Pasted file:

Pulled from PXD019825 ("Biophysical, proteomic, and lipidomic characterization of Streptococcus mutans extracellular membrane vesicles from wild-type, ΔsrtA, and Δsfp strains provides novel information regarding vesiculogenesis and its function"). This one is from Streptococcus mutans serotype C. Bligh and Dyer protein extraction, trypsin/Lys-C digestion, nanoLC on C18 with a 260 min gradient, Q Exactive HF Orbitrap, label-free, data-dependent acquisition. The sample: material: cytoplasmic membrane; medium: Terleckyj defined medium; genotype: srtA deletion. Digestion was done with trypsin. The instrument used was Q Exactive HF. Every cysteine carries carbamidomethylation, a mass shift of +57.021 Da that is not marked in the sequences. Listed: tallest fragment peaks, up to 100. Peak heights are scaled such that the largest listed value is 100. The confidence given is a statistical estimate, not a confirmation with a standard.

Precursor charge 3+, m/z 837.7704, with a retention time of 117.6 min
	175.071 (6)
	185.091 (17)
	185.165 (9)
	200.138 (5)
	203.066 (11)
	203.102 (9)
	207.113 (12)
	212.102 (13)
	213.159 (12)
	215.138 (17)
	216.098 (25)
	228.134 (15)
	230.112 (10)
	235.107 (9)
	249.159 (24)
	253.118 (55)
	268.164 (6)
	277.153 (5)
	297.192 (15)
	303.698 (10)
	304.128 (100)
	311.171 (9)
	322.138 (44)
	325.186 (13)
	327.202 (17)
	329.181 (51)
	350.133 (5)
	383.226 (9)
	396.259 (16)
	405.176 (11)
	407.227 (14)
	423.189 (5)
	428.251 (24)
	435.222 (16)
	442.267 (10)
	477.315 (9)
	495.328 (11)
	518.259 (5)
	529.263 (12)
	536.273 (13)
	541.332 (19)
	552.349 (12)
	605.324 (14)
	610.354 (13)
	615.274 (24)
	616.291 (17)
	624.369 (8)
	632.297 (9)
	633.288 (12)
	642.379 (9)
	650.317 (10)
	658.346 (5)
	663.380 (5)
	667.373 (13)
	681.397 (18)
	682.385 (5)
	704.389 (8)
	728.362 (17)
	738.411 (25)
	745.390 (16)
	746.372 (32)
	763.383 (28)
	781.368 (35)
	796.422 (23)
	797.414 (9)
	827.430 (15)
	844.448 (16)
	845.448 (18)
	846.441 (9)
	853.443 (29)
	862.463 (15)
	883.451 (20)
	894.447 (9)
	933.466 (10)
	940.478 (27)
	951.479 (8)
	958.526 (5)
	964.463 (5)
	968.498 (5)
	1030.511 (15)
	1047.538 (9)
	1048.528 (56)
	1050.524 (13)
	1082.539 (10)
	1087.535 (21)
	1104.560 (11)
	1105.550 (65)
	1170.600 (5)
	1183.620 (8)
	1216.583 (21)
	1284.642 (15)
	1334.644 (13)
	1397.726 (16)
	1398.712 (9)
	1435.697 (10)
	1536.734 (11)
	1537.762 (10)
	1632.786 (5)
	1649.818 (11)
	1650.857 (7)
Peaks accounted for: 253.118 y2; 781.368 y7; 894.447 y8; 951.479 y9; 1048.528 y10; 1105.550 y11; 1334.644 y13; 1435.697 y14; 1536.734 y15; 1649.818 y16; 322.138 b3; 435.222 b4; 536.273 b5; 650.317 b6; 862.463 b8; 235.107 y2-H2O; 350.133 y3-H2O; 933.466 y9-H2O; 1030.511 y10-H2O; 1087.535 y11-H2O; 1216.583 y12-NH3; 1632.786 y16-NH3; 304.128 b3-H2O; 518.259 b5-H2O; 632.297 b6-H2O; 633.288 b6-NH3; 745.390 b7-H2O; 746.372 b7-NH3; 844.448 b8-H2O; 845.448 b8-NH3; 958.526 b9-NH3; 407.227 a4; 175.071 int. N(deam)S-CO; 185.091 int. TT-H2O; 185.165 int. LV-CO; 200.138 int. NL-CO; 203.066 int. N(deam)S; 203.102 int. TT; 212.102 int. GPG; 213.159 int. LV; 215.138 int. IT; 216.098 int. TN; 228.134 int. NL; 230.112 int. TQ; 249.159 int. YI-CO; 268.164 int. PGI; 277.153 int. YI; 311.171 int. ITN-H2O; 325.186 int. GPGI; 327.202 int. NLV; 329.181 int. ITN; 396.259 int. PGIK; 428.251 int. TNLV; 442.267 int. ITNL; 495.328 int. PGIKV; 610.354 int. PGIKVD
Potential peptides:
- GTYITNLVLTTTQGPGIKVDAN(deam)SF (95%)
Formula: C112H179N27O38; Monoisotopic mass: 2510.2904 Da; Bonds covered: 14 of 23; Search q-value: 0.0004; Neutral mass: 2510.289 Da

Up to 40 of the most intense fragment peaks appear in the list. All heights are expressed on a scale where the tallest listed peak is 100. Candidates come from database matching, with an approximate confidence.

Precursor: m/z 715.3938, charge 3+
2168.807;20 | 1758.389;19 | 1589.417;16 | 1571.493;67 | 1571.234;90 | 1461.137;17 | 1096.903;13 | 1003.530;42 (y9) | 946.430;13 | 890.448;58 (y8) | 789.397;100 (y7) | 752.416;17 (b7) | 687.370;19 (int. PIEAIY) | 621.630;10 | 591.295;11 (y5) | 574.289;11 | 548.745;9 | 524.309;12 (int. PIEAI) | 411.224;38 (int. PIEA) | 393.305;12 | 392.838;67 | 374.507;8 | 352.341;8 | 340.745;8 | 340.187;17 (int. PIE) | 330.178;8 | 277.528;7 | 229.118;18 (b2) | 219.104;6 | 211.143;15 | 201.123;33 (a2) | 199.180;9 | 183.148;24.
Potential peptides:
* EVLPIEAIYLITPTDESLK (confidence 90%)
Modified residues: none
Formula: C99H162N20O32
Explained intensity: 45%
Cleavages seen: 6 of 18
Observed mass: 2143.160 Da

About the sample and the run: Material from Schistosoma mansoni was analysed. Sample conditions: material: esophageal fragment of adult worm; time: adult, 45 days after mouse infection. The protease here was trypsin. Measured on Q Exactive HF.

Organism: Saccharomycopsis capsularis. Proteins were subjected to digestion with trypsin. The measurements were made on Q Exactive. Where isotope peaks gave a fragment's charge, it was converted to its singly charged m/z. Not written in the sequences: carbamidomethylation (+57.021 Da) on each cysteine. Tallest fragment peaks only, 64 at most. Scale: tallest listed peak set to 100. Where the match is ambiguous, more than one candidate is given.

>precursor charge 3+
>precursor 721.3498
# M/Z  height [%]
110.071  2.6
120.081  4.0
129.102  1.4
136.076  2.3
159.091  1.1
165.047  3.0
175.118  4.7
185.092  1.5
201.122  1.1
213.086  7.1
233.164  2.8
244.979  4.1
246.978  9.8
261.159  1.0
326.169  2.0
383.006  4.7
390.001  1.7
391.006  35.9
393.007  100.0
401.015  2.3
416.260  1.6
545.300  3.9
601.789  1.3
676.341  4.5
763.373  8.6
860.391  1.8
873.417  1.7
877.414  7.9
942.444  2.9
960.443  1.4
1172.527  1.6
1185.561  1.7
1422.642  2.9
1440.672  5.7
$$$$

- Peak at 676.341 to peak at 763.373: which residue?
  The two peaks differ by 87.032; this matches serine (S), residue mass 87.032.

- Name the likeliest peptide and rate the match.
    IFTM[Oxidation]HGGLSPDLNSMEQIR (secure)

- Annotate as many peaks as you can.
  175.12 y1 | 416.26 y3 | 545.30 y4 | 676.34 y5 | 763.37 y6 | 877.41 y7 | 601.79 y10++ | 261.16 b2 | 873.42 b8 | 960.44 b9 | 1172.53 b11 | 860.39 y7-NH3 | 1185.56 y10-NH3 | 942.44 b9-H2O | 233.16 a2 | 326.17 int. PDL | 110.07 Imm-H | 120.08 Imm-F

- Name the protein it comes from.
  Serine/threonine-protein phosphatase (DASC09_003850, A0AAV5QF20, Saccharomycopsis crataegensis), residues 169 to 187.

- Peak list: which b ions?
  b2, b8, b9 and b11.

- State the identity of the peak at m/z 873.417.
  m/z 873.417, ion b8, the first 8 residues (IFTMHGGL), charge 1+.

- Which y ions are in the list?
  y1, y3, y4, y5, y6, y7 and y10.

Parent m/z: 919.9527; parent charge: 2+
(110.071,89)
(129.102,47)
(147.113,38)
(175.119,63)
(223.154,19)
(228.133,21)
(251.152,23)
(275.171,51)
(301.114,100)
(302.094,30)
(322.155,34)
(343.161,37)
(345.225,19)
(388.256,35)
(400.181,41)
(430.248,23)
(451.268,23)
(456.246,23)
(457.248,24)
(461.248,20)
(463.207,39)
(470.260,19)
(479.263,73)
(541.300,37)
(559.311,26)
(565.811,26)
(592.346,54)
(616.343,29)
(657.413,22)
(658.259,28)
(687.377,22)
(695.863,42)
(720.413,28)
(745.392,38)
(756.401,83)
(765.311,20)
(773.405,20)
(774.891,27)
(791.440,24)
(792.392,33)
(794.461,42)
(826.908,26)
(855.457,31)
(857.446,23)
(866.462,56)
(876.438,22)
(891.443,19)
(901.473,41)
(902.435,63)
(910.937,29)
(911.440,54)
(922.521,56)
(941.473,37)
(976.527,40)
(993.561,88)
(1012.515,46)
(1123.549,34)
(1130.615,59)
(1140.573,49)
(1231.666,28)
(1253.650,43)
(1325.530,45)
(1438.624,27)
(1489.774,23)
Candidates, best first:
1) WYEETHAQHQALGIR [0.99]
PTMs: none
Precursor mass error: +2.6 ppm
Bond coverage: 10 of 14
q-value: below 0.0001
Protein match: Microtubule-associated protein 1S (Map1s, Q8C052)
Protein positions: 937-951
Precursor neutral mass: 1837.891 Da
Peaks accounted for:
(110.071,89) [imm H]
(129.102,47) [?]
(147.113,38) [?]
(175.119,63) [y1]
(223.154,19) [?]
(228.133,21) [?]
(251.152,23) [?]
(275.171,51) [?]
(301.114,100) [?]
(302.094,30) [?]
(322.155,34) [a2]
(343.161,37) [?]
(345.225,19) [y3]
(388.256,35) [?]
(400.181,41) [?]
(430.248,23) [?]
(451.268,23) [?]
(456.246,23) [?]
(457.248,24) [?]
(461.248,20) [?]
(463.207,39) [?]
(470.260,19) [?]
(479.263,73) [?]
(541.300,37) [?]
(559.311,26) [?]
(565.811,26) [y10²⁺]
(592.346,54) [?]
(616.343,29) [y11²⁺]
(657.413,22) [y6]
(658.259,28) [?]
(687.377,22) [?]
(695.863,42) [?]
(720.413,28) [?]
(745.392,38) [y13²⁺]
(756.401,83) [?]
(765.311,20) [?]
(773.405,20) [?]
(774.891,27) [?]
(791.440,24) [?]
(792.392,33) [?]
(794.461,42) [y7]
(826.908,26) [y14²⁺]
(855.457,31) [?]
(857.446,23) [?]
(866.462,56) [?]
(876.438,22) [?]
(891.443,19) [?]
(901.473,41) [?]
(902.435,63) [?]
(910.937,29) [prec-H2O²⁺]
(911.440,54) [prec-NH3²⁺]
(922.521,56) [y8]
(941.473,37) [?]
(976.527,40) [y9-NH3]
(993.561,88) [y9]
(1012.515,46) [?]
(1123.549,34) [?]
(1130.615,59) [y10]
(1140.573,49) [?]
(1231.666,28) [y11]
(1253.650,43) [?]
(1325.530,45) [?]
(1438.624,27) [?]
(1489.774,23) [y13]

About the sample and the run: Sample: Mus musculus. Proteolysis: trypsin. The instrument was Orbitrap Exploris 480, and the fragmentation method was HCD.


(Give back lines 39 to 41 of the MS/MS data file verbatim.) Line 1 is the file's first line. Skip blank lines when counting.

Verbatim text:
	495.328 (11)
	518.259 (5)
	529.263 (12)